The ancient myths and legends of soundproofing

David Mellor

David Mellor is CEO and Course Director of Audio Masterclass. David has designed courses in audio education and training since 1986 and is the publisher and principal writer of

Wednesday September 25, 2019

There is so much folklore about sound insulation, but the science and technology is easy to understand. Perhaps because it is expensive and difficult to achieve really good results, people look for 'magical' solutions...

There is so much folklore about sound insulation, commonly known as soundproofing, but the science and technology is easy to understand. Perhaps because it is expensive and difficult to achieve really good results, people look for 'magical' solutions.

Let's suppose sound insulation had never been invented. OK, let's now invent it - what do we need to do?

We need to prevent sound from passing from one space (your studio for example) to another (your neighbor's living room). Let's think about the possible ways we could do this...

If you can think of any other possibilities, apply for a Nobel Prize now.

The first option, absorption, sounds good in principle. However, materials that absorb sound are insufficiently effective. Light for instance is easily absorbed, so a photographic darkroom doesn't need a door - a folded passageway painted black will work just as effectively. It's a pity that nothing will work as well with sound.

This is perhaps the greatest myth of sound insulation. Absorption alone does not work, but it has its place as we shall see in a moment.

Creating an equal and opposite sound wave to cancel the original out actually does work. The problem is that it only works well for certain sound sources. For example a noisy piece of machinery can be enclosed, its sound captured, inverted and used to drive loudspeakers. This technique has also been applied to cars and aircraft. Perhaps one day it will be perfected for a wider range of sound sources, but the technology is not ready for the recording studio yet. Yes there are such things as noise canceling headphones and they work by cancellation, but the only way they could be used in the studio is for monitoring and it would be difficult to recommend working in a noisy environment and relying on them as a solution.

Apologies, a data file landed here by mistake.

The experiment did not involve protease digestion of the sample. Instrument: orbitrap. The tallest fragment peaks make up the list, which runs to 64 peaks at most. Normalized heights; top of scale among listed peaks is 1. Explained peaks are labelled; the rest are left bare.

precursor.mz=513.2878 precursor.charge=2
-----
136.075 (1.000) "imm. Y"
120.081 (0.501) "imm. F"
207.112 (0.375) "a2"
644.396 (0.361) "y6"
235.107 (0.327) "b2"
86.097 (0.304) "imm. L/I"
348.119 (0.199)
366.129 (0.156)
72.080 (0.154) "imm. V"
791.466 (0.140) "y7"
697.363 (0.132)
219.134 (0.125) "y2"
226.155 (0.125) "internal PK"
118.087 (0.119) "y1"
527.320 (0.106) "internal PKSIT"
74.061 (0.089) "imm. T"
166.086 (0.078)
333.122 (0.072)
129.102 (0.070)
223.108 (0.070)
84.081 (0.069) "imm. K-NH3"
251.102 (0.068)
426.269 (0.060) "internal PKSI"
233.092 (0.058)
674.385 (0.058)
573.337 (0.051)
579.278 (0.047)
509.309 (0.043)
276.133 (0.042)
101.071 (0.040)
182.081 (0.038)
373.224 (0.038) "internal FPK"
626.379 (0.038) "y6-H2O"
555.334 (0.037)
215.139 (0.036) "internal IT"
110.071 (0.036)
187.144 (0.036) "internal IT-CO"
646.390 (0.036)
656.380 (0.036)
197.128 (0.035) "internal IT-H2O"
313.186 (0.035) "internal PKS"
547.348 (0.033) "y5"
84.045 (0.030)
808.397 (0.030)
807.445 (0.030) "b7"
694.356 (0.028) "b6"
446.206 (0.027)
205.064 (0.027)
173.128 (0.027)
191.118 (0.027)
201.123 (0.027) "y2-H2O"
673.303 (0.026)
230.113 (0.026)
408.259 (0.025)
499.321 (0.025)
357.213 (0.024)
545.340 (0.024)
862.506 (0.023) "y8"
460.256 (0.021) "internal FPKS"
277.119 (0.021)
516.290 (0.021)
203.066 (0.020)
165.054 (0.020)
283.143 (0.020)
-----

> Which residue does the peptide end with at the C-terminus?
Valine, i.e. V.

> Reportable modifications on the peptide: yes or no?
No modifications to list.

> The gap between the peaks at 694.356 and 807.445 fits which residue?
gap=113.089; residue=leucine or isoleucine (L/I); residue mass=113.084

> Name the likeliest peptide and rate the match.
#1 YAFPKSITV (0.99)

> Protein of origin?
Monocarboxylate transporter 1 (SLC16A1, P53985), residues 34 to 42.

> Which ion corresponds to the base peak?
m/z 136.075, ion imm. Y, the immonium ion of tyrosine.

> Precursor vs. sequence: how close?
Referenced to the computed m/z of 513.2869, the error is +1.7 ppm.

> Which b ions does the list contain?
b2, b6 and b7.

So, we come to the technique that actually does work - reflecting it back. It is easy, in principle, to reflect sound - simply set up a solid continuous barrier that possesses significant mass. Mass reflects sound - it's as simple as that. And every time you double the mass of a barrier, the degree of sound insulation improves by 6 decibels.

But what do you do with all that sound that is reflected? Surely that will cause a problem inside a well-insulated studio? Well yes it will, so you absorb it! This is the role of absorption - to dispose of the energy of sound that has been insulated by reflection. This is standard practice in almost every situation where good sound insulation is required. Mineral wool is a very useful material for this, and also is normally incorporated into a double-leaf partition to absorb sound that would otherwise reflect back and forth between the panels.

One last point - reflecting low frequencies is difficult as mass loses effectiveness by 6 dB for every halving of frequency. However, if the barrier can be made flexible as well as massive, or a flexible membrane incorporated, then low frequencies will be absorbed by the barrier bending. Here absorption does produce useful additional insulation.

Like, follow, and comment on this article at Facebook, Twitter, Reddit, Instagram or the social network of your choice.

Come on the Audio Masterclass Pro Home Studio MiniCourse - 60 great hints and tips to get your home recording studio MOVING

It's FREE!

Get It Now >>

An interesting microphone setup for violinist Nigel Kennedy

Are you compressing too much? Here's how to tell...

If setting the gain correctly is so important, why don't mic preamplifiers have meters?

The Internet goes analogue!

How to choose an audio interface

Audio left-right test. Does it matter?

Electric guitar - compress before the amp, or after?

What is comb filtering? What does it sound like?

NEW: Audio crossfades come to Final Cut Pro X 10.4.9!

What is the difference between EQ and filters? *With Audio*

What difference will a preamp make to your recording?

Watch our video on linear phase filters and frequency response with the FabFilter Pro Q 2

Read our post on linear phase filters and frequency response with the Fabfilter Pro Q 2

Harmonic distortion with the Soundtoys Decapitator

What's the best height for studio monitors? Answer - Not too low!

What is the Red Book standard? Do I need to use it? Why?

Will floating point change the way we record?

Mixing: What is the 'Pedalboard Exception'?

The difference between mic level and line level

The problem with parallel compression that you didn't know you had. What it sounds like and how to fix it.

Compressing a snare drum to even out the level

What does parallel compression on vocals sound like?

How to automate tracks that have parallel compression

Why mono is better than stereo for recording vocals and dialogue